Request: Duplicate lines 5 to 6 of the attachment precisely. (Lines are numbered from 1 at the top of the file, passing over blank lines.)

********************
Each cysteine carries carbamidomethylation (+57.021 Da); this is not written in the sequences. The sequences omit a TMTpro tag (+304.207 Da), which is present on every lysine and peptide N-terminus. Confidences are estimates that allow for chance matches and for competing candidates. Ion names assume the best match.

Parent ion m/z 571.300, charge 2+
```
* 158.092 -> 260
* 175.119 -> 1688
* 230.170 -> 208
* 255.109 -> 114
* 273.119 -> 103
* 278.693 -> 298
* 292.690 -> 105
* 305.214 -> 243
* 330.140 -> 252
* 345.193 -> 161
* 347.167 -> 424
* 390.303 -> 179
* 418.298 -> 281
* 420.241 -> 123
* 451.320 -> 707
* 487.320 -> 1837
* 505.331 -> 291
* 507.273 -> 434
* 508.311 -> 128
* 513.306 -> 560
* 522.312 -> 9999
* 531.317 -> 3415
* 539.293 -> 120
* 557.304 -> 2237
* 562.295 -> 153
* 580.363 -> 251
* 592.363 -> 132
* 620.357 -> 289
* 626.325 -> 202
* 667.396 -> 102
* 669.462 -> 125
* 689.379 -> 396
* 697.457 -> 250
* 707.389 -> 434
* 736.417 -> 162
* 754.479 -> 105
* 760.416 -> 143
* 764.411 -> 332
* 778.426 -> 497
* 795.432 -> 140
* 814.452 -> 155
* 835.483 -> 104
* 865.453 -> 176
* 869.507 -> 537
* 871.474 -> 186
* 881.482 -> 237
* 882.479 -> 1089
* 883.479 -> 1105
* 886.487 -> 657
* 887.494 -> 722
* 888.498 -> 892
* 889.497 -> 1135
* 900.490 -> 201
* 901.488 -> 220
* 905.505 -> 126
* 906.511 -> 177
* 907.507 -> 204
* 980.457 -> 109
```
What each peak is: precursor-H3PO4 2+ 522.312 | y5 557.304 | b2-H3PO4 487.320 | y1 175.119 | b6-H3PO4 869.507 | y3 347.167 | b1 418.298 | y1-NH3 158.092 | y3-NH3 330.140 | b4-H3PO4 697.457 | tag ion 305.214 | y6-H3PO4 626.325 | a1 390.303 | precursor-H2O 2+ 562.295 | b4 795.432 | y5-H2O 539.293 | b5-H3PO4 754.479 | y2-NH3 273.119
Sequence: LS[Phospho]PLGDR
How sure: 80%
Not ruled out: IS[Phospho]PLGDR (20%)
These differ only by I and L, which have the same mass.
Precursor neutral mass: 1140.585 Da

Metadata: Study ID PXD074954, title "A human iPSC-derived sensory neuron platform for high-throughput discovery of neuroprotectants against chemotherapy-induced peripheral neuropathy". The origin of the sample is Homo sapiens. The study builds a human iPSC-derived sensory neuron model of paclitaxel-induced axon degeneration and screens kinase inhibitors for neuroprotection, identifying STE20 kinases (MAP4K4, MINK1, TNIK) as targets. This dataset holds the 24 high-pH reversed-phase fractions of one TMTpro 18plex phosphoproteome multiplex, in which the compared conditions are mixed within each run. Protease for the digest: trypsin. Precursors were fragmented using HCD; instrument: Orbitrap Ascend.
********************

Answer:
* 175.119 -> 1688
* 230.170 -> 208